Again *Job[j]* and *Job[i]* don’t overlap. The accumulated proﬁt is: *6 + 4 = 10*, which is greater than *Acc_Prof[i]*. We again update *Acc_Prof[i] = 10*. We increment *j* by 1. We get:

If we continue this process, after iterating through the whole table using i, our table will ﬁnally look like:

* A few steps have been skipped to make the document shorter.

If we iterate through the array *Acc_Prof*, we can ﬁnd out the maximum proﬁt to be *17.* The pseudo-code:

0 1 2 3 4 5 6 7 8 9 10 11 12 13 14 15 16 17 18 |
Procedure WeightedJobScheduling(Job) sort Job according to finish time in non-decreasing order for i -> 2 to n for j -> 1 to i-1 if Job[j].finish_time <= Job[i].start_time if Acc_Prof[j] + Profit[i] > Acc_Prof[i] Acc_Prof[i] = Acc_Prof[j] + Profit[i] endif endif endfor endfor maxProfit = 0 for i -> 1 to n if maxProfit < Acc_Prof[i] maxProfit = Acc_Prof[i] return maxProfit |

The complexity of populating the *Acc_Prof* array is *O(n2)*. The array traversal takes *O(n)*. So the total complexity of this algorithm is *O(n2)*.

Now, If we want to ﬁnd out which jobs were performed to get the maximum proﬁt, we need to traverse the array in reverse order and if the *Acc_Prof* matches the *maxProﬁt*, we will push the name of the job in a **stack** and subtract *Proﬁt* of that job from *maxProﬁt*. We will do this until our *maxProﬁt > 0* or we reach the beginning point of the *Acc_Prof* array. The pseudo-code will look like:

0 1 2 3 4 5 6 7 8 9 |
Procedure FindingPerformedJobs(Job, Acc_Prof, maxProfit): S = stack() for i -> n down to 0 and maxProfit > 0 if maxProfit is equal to Acc_Prof[i] S.push(Job[i].name maxProfit = maxProfit - Job[i].profit endif endfor |

The complexity of this procedure is: *O(n)*.

One thing to remember, if there are multiple job schedules that can give us maximum proﬁt, we can only ﬁnd one job schedule via this procedure.

## Longest Common Subsequence

If we are given with the two strings we have to ﬁnd the **longest common sub-sequence **(LCS) present in both of them.

**Example**

LCS for input Sequences “ABCDGH” and “AEDFHR” is “ADH” of length 3.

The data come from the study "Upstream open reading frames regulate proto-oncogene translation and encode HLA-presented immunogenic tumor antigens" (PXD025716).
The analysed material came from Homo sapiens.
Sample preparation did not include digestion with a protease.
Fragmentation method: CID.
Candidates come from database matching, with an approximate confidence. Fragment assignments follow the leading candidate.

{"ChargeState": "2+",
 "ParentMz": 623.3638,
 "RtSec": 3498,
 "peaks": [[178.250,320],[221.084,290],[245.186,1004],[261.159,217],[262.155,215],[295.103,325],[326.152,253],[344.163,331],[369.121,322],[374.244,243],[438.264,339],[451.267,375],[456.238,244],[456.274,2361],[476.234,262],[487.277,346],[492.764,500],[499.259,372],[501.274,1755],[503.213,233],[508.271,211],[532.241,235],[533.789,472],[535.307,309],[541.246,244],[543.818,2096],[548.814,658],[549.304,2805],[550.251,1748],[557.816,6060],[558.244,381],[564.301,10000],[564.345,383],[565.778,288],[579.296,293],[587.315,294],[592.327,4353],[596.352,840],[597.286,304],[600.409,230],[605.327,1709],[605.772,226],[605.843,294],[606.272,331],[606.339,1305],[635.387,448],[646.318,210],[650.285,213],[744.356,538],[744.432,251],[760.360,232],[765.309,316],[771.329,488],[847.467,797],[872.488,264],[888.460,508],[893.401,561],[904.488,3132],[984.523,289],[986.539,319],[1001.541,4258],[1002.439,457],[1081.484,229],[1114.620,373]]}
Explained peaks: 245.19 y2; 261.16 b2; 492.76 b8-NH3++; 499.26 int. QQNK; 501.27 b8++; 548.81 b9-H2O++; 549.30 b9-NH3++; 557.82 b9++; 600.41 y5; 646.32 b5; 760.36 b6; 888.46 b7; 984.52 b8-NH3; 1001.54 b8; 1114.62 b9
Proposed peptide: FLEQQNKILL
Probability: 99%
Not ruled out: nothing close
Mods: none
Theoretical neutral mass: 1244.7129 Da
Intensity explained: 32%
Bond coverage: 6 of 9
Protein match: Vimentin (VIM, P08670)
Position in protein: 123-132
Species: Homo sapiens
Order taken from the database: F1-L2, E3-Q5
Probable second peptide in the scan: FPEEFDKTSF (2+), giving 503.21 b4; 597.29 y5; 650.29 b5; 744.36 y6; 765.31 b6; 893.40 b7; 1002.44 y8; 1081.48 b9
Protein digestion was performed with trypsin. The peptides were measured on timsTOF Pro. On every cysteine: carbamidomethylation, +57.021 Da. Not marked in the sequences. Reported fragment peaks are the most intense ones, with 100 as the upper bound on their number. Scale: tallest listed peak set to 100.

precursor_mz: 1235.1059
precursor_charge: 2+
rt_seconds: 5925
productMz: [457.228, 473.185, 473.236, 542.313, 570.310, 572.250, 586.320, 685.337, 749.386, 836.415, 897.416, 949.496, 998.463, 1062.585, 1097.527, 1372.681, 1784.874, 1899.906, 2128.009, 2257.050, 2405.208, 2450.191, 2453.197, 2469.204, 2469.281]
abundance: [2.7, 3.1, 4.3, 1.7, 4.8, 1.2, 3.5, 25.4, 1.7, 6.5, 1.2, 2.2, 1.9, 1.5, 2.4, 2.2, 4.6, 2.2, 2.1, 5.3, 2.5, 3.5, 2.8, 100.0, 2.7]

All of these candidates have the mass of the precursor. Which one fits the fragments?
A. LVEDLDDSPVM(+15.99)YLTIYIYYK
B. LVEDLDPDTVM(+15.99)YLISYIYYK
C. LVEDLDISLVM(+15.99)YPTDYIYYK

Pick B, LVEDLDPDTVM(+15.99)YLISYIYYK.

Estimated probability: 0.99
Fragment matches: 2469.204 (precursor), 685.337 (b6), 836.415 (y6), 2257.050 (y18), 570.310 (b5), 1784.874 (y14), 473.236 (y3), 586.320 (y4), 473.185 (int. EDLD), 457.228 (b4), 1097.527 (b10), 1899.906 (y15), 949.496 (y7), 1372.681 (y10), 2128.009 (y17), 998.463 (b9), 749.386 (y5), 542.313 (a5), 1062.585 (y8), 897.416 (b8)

LCS for input Sequences “AGGTAB” and “GXTXAYB” is “GTAB” of length 4.

**Implementation in Java**

0 1 2 3 4 5 6 7 8 9 10 11 12 13 14 15 16 17 18 19 20 21 22 23 24 25 26 27 28 29 30 31 32 33 34 35 36 37 38 39 40 |
public class LCS { public static void main(String[] args) { // TODO Auto-generated method stub String str1 = "AGGTAB"; String str2 = "GXTXAYB"; LCS obj = new LCS(); System.out.println(obj.lcs(str1, str2, str1.length(), str2.length())); System.out.println(obj.lcs2(str1, str2)); } //Recursive function public int lcs(String str1, String str2, int m, int n) { if (m == 0 || n == 0) return 0; if (str1.charAt(m - 1) == str2.charAt(n - 1)) return 1 + lcs(str1, str2, m - 1, n - 1); else return Math.max(lcs(str1, str2, m - 1, n), lcs(str1, str2, m, n - 1)); } //Iterative function public int lcs2(String str1, String str2) { int lcs[][] = new int[str1.length() + 1][str2.length() + 1]; for (int i = 0; i <= str1.length(); i++) { for (int j = 0; j <= str2.length(); j++) { if (i == 0 || j == 0) { lcs[i][j] = 0; } else if (str1.charAt(i - 1) == str2.charAt(j - 1)) { lcs[i][j] = 1 + lcs[i - 1][j - 1]; } else { lcs[i][j] = Math.max(lcs[i - 1][j], lcs[i][j - 1]); } } } return lcs[str1.length()][str2.length()]; } } |

**Output**

0 1 2 |
4 |

## Fibonacci Number

Bottom up approach for printing the nth Fibonacci number using Dynamic Programming.

**Recursive Tree**

**Overlapping Sub-problems**

Here *ﬁb(0)*, *ﬁb(1)* and *ﬁb(3)* are the overlapping sub-problems. *ﬁb(0)* is getting repeated 3 times, *ﬁb(1)* is getting repeated 5 times and *ﬁb(3)* is getting repeated 2 times.

**Implementation**

0 1 2 3 4 5 6 7 8 9 |
public int fib(int n){ int f[] = new int[n+1]; f[0]=0;f[1]=1; for(int i=2;i<=n;i++){ f[i]=f[i-1]+f[i-2]; } return f[n]; } |

Time Complexity: *O(n)*.

## Longest Common Substring

Given 2 string `str1`

and `str2`

we have to ﬁnd the length of the longest common substring between them.

**Examples**

Input : X = “abcdxyz”, y = “xyzabcd” Output : 4

The longest common substring is “abcd” and is of length 4.

Input : X = “zxabcdezy”, y = “yzabcdezx” Output : 6

The longest common substring is “abcdez” and is of length 6.

**Implementation in Java**

0 1 2 3 4 5 6 7 8 9 10 11 12 13 14 |
public int getLongestCommonSubstring(String str1, String str2) { int arr[][] = new int[str2.length() + 1][str1.length() + 1]; int max = Integer.MIN_VALUE; for (int i = 1; i <= str2.length(); i++) { for (int j = 1; j <= str1.length(); j++) { if (str1.charAt(j - 1) == str2.charAt(i - 1)) { arr[i][j] = arr[i - 1][j - 1] + 1; if (arr[i][j] > max) max = arr[i][j]; } else arr[i][j] = 0; } } return max; } |

Time Complexity: *O(m*n).*

**Note: **This modified text is an extract of the original Stack Overflow Documentation and released under CC BY-SA 3.0